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The Hunger Project Bolen Report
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Cancer Print E-mail

Dr. Kennedy "Cancer" is any abnormal growth of cells which tends to proliferate in an uncontrolled way and, in some cases, to metastasize (spread). Cancer is not one disease. It is a group of more than 100 different and distinctive diseases having in common this characteristic. Cancer can involve any tissue of the body and have many different forms in each body area. Most cancers are named for the type of cell or organ in which they originate. If a cancer spreads (metastasizes), the new tumor bears the same name as the original (primary) tumor. The frequency of a particular cancer may depend on age, gender, and sometimes ethnicity. While skin cancer is the most common type of malignancy for both men and women, the second most common type in men is prostate cancer and in women, breast cancer. Cancer frequency does not equate to cancer mortality. Skin cancers are often curable. Skin cancer is the most common type of cancer for both men and women. The second most common cancer in men is prostate cancer, in women it is breast cancer. However, lung cancer is the leading cause of death from cancer for both men and women in the United States today.

In most individual cases of cancer, the exact cause is unknown. The causes may include increased genetic susceptibility; environmental insults, such as chemical exposure or smoking cigarettes; lifestyle factors, including diet; damage caused by infectious disease; and many more. Although they are not causes per se, many characteristics can influence the development of cancer. These include gender, race, age, and the health of the patient's immune system. The link between overexposure to the sun and skin cancer is well-known, and individuals can easily reduce their risk by avoiding suntanning and sunburns. Smoking is an equally preventable predisposing factor which can be eliminated. Common commercial hair dyes are highly suspect in the provocation of many cancers including lymphoma and skin cancer. A greater-than-expected number of cancer cases that occurs within a group of people in a geographic area over a period of time is called a "cancer cluster." When a cluster is identified an investigation may show the common provoking factor and this information can be used to help prevent similar outbreaks.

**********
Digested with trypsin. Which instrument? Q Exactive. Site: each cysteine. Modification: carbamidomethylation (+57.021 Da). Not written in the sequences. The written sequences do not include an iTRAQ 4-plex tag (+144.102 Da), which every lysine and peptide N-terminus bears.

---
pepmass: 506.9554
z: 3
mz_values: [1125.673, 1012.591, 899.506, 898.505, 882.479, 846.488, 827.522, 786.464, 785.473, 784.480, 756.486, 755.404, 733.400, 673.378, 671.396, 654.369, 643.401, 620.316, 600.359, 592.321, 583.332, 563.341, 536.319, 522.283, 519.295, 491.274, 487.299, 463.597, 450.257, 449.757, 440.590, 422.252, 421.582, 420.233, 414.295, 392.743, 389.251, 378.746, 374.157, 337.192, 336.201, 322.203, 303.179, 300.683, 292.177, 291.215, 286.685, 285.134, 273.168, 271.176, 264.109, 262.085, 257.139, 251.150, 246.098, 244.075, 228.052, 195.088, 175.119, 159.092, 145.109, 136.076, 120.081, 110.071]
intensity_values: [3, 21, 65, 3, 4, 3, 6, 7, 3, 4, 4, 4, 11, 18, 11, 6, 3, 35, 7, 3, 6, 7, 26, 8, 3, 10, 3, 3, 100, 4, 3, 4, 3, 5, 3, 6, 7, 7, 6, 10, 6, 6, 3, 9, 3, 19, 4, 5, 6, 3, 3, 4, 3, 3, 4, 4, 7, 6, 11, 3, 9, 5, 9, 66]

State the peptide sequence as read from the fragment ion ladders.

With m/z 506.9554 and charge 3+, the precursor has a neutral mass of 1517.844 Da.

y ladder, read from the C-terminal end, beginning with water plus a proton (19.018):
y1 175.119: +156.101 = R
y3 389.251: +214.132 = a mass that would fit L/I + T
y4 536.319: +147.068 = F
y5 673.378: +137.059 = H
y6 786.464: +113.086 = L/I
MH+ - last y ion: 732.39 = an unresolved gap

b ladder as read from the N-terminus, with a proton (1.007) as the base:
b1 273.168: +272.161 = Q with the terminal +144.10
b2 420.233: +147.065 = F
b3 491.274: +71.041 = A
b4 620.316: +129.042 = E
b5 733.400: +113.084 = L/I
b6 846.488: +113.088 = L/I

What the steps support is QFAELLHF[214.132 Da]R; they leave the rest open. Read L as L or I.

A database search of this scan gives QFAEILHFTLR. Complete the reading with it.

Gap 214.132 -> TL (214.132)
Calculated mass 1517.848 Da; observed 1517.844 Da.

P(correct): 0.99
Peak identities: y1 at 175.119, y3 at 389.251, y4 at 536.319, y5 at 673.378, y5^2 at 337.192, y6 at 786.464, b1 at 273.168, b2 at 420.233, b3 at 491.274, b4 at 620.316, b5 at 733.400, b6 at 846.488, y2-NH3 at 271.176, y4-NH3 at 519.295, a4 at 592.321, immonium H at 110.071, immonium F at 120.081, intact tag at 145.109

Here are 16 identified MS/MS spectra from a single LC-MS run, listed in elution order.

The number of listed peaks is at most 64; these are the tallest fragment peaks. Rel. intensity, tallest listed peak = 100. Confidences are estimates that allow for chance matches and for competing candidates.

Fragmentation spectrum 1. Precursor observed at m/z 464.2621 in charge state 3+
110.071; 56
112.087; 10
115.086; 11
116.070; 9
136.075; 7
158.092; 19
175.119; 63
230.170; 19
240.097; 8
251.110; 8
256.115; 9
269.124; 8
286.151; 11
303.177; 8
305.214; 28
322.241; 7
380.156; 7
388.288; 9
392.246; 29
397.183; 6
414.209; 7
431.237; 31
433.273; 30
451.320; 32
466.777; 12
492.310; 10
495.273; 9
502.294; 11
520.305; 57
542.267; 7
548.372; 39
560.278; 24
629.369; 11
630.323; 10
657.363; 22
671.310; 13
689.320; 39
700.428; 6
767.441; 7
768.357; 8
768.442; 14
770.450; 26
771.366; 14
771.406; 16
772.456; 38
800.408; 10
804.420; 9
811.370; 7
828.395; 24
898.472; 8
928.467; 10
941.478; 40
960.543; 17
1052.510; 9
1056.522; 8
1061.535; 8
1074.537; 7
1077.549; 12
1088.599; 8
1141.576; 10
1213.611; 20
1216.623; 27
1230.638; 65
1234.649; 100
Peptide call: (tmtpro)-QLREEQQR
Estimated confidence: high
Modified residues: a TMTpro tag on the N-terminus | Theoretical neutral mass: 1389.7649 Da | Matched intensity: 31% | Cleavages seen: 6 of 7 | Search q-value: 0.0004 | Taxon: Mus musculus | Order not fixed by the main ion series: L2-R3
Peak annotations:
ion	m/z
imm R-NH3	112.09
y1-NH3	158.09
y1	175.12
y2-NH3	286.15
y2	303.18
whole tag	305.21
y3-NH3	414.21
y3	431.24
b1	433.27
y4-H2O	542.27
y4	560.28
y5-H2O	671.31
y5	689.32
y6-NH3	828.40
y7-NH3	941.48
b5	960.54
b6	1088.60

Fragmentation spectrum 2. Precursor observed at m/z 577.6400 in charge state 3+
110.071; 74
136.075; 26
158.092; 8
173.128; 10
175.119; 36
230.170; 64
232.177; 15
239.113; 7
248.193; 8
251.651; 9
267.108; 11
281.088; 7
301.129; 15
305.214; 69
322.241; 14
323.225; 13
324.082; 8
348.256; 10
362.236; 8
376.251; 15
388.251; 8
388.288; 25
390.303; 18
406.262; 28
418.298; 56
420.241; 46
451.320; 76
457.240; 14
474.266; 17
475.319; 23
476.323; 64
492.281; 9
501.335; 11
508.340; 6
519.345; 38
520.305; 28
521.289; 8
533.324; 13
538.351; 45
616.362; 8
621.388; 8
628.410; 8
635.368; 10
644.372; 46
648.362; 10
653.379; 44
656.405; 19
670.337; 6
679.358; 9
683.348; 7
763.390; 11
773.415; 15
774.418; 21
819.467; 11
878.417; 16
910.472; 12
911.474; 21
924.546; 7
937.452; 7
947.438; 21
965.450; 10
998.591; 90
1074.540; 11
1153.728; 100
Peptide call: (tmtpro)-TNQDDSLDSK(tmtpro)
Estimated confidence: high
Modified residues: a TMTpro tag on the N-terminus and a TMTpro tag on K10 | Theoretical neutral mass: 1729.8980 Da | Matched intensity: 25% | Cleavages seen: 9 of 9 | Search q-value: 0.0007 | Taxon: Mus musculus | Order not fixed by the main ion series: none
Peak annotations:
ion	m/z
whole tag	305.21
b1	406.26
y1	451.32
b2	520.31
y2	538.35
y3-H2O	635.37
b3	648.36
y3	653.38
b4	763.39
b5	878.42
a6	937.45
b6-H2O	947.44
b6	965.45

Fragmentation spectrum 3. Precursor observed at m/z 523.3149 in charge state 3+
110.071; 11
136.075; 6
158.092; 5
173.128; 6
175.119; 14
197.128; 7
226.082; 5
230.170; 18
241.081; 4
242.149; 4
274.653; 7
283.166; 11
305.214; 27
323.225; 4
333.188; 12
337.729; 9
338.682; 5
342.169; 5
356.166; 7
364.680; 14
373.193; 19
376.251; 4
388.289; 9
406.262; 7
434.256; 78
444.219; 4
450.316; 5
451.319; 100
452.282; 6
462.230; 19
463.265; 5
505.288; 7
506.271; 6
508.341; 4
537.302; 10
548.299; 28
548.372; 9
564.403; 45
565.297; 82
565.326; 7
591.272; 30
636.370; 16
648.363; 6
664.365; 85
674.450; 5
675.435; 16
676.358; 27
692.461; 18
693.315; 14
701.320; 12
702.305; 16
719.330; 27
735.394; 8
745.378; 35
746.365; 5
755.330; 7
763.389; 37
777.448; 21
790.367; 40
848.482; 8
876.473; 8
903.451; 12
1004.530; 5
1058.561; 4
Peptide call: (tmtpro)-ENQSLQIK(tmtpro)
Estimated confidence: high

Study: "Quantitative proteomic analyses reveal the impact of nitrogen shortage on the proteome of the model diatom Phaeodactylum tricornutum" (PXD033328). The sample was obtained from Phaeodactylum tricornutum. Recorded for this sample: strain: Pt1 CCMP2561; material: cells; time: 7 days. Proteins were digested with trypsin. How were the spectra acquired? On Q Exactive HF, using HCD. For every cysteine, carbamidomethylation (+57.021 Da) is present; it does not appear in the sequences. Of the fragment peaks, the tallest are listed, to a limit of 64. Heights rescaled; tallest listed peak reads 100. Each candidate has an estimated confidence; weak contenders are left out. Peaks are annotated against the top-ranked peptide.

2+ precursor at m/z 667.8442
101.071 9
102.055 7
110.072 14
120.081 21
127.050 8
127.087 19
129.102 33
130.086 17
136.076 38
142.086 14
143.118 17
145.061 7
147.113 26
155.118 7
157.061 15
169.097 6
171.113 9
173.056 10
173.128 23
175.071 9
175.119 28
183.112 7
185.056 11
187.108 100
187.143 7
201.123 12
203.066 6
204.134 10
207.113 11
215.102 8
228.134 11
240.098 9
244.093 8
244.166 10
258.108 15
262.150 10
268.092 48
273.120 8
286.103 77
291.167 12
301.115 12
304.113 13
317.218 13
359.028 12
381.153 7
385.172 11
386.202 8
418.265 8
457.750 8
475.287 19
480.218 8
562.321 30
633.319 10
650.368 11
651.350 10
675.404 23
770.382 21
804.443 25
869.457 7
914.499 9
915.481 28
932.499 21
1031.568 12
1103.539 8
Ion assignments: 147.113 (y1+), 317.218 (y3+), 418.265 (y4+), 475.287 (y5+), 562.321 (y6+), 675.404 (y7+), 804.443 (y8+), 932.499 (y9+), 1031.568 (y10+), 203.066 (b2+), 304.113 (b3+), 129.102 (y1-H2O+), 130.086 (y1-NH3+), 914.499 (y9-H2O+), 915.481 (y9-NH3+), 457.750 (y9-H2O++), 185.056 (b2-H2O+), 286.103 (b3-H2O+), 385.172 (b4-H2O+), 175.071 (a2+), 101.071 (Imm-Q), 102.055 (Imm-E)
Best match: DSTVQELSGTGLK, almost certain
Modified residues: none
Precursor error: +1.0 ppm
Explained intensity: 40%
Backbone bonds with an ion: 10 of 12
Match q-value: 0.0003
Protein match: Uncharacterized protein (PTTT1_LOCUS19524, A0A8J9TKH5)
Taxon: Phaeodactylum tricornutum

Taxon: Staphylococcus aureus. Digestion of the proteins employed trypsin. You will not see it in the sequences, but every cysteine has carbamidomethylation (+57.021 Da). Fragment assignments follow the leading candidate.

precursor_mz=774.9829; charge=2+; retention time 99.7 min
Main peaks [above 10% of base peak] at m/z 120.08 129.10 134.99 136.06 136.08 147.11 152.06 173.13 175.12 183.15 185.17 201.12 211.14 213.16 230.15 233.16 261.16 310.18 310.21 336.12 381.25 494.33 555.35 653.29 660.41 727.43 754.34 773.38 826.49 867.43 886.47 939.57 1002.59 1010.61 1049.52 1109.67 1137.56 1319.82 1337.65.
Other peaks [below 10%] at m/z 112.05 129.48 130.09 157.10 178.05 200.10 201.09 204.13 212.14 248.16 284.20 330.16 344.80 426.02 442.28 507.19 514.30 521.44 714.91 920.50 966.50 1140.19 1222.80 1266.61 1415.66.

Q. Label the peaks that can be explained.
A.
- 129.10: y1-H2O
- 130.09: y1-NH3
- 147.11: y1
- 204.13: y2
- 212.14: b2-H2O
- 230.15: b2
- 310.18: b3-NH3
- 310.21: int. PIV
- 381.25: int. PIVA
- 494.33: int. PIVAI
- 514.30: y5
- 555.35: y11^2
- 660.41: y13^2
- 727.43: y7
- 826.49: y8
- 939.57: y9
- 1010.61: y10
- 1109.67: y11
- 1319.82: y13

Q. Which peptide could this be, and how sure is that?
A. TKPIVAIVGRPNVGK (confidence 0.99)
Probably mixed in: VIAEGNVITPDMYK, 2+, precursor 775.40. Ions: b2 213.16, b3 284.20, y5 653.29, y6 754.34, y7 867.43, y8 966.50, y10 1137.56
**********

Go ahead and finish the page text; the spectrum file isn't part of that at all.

Symptoms of cancer can be abnormal sensations or perhaps unexplained loss of weight and/or appetite. If something about the way you feel or the way your body functions persists more than two weeks, it is important to see your doctor right away. The following is a partial list of common symptoms which can be associated with cancer: changes in bowel or bladder habits, a sore that does not heal, unusual bleeding or discharge, thickening or lump in the breast or any other part of the body, indigestion or difficulty swallowing, obvious change in a wart or mole, or nagging cough or hoarseness. These symptoms are not always a sign of cancer. They can also be caused by less serious conditions. However, if they occur, they should not be ignored or assumed to be from benign causes.

The information in this article is not meant to be medical advice.�Treatment for a medical condition should come at the recommendation of your personal physician.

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